Metal-detecting on the beach at Palm Beach
Thanks to AUR’s vivacious board member, Debra Tornaben, I was lucky enough to speak to the Palm Beach Round Table about my Travels with an Archaeologist. A hundred or so gathered for a fine lunch in The Pavilion belonging to the Colony Hotel. Here the stars had gathered in the ‘40s and 50s. The old elevator belongs to that golden age and has the smell of perpetually burnished brass.
The Pavilion, The Colony Hotel
Steeped in Florida’s history, it was a rare pleasure to sit next to the extraordinary Chairman of the Round Table, Hermé de Wyman Miro. This 98-year old introduced and ruled with a twinkle in her eye (much to the unalloyed delight of the assembled tablers). Talking with her as we ate I was soon smitten by a gracious and indeed romantic woman with an epic tale. Married in Vienna in 1937 to a Belgian banker, she accompanied her husband on a business trip to New York just as war broke out. Stranded in the United States, they were elevated to ambassadorial status in Washington DC. Returning to Europe, even at the war’s end, seemed less attractive, and so they answered the call of Palm Beach, arriving first in 1952. Her tale, crisply told, was sharply detailed, almost Homeric. For some minutes I was immersed in a history that crossed countries and cultures and was now most definitely American even if Hermé retains a strong Middle European accent and poise belonging to the ‘thirties.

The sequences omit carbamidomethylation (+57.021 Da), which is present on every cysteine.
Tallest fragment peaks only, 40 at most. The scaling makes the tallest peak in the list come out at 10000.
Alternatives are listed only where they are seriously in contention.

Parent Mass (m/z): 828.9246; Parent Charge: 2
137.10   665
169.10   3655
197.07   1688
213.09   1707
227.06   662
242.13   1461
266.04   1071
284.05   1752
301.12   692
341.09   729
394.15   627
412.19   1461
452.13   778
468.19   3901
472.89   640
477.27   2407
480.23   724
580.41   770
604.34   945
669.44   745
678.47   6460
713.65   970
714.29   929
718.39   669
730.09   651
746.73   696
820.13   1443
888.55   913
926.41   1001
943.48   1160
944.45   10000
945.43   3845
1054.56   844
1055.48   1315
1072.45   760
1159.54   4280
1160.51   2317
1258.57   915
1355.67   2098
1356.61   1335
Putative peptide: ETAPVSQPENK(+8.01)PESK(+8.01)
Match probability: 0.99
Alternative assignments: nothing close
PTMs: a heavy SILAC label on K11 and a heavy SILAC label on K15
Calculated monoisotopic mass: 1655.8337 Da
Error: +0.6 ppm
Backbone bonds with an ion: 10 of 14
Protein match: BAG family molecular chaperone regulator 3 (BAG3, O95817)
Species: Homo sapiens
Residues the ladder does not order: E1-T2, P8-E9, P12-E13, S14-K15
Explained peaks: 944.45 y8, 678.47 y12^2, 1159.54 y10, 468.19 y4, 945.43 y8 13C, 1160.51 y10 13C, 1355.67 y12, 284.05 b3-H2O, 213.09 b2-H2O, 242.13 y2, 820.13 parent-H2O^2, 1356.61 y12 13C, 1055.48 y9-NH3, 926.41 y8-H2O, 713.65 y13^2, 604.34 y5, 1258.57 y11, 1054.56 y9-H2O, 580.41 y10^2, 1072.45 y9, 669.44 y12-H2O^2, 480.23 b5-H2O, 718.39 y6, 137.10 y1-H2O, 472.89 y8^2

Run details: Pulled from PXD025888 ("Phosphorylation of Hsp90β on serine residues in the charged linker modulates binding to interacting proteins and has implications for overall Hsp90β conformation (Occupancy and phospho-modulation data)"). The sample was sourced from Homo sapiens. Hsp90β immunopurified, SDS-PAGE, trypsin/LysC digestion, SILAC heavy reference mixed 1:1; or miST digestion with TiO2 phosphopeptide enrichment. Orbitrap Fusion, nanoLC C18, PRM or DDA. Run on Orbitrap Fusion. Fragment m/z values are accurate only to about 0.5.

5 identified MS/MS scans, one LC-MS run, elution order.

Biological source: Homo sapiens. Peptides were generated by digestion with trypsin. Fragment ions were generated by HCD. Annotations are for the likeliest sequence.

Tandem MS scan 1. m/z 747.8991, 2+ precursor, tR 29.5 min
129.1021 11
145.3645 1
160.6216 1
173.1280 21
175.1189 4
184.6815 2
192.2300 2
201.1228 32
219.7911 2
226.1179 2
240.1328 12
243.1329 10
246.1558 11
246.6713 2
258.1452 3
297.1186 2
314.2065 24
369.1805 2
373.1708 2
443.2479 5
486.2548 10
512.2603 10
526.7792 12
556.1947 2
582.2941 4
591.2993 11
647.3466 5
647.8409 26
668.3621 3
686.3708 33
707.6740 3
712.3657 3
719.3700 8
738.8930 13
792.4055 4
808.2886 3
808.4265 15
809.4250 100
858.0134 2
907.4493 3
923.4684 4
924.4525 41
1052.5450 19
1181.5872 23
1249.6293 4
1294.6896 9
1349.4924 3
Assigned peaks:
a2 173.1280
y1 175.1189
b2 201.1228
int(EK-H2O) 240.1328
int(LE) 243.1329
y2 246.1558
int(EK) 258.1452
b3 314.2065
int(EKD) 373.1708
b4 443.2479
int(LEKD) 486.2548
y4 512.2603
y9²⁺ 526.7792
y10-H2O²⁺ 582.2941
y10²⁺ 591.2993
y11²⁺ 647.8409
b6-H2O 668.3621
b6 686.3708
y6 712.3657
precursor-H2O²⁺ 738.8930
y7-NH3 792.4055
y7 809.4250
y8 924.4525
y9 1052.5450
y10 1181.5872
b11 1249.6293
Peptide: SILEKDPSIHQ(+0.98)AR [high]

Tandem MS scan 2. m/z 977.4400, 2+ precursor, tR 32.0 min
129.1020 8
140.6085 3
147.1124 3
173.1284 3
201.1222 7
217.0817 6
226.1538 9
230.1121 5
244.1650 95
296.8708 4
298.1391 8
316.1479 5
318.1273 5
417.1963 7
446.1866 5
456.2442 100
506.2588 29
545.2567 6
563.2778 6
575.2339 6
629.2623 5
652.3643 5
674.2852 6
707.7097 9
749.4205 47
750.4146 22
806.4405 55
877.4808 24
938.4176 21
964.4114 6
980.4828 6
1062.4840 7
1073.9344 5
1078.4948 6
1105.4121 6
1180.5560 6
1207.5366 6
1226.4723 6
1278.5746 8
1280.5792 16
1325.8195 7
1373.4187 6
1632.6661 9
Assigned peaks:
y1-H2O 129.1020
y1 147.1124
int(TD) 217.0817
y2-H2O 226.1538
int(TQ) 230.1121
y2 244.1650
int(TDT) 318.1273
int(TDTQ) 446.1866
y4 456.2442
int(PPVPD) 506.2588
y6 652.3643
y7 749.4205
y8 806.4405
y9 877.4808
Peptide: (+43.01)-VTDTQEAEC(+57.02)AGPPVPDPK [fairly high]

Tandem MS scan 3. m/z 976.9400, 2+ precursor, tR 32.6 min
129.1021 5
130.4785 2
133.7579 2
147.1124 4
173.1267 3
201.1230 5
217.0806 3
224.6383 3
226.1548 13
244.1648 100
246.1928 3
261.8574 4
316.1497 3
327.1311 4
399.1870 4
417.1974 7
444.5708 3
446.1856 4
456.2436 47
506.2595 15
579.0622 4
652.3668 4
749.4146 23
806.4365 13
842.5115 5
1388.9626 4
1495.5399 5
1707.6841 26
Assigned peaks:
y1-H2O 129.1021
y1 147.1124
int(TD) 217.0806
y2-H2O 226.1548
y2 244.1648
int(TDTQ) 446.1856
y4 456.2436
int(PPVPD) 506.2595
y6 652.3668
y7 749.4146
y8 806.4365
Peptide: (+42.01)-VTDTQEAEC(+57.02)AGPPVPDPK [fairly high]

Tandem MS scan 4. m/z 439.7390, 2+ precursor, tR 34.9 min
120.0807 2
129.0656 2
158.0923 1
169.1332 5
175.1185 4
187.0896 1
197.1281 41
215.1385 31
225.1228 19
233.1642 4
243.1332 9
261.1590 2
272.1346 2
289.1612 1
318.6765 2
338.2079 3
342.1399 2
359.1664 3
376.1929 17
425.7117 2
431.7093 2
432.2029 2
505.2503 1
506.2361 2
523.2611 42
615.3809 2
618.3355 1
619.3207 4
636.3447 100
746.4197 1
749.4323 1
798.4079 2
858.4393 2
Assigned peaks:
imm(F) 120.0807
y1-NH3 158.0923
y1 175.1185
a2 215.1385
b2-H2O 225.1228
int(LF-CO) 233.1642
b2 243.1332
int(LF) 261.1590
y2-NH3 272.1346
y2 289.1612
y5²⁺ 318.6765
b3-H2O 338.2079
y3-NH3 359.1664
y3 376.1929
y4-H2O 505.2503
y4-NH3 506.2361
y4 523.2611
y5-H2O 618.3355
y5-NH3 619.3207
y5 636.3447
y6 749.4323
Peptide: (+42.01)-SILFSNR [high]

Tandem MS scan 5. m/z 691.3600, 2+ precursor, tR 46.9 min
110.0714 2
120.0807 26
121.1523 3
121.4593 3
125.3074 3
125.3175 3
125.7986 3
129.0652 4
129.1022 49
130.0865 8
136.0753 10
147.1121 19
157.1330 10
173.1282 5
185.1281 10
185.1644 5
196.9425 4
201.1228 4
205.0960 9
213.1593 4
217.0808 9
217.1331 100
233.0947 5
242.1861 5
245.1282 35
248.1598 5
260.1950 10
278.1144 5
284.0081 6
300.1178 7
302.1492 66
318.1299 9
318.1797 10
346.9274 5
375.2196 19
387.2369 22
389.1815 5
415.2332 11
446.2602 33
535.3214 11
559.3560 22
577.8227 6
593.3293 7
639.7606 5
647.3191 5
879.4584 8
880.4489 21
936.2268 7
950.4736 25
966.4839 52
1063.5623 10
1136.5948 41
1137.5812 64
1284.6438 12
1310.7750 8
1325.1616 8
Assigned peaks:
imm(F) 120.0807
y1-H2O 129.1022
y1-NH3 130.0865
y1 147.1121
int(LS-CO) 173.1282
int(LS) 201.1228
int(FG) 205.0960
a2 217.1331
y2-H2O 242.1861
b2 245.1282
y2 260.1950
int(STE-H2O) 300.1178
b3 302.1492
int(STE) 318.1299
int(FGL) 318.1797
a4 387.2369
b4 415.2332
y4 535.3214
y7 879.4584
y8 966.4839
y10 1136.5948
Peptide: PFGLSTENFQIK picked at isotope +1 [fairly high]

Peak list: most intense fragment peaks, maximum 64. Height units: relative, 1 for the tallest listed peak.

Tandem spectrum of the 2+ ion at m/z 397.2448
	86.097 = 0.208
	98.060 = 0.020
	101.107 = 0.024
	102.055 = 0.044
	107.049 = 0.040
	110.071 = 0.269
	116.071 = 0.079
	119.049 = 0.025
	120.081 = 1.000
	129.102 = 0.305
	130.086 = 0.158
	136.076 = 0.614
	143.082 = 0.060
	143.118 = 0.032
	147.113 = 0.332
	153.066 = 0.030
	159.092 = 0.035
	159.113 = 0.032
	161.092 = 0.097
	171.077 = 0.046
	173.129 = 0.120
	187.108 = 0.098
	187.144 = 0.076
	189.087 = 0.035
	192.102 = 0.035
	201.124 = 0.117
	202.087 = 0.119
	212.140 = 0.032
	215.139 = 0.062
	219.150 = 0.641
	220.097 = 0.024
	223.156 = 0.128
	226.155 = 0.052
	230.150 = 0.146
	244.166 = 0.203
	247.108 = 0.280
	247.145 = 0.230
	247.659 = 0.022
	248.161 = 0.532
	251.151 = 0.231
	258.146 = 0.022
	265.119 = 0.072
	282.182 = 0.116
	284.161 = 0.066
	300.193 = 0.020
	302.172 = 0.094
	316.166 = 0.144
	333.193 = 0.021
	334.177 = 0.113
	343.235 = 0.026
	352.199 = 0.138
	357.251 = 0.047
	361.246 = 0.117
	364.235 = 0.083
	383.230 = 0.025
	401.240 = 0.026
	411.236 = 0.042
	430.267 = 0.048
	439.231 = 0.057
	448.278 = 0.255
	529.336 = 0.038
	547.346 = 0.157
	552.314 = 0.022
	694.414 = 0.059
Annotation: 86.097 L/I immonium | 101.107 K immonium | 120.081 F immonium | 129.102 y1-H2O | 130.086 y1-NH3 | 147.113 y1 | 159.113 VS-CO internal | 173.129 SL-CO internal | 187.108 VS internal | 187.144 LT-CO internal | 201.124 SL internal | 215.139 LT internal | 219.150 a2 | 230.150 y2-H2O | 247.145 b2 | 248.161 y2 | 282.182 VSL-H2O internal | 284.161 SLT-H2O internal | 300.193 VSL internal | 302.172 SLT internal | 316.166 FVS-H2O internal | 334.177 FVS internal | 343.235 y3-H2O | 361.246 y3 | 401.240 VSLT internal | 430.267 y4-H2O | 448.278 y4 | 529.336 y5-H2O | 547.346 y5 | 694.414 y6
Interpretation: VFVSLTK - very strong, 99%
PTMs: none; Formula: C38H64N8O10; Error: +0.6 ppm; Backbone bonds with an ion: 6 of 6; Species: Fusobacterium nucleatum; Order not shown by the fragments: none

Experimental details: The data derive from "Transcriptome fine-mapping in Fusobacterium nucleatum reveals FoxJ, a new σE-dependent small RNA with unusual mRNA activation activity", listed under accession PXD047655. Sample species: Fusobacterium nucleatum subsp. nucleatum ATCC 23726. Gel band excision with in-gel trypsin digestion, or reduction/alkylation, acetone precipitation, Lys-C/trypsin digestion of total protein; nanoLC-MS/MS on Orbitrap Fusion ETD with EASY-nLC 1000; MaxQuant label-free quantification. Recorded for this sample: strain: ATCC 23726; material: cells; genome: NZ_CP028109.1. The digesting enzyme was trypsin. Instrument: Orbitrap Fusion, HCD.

Memorial to the Cowboys of the Sea
Before meeting Hermé and ‘her’ Round Table I chanced upon the recent history of the beach: “the cowboys” of Palm Beach who created a memorial to the 1930s, and then, thinking nothing older would crop up, I spied beach-combers using a metal-detector, wending their way through the languid sunbathers and swimmers. Archaeology, as I told the Round Table, is everywhere, Florida included.
Archaeology is everywhere - metal detecting on Palm Beach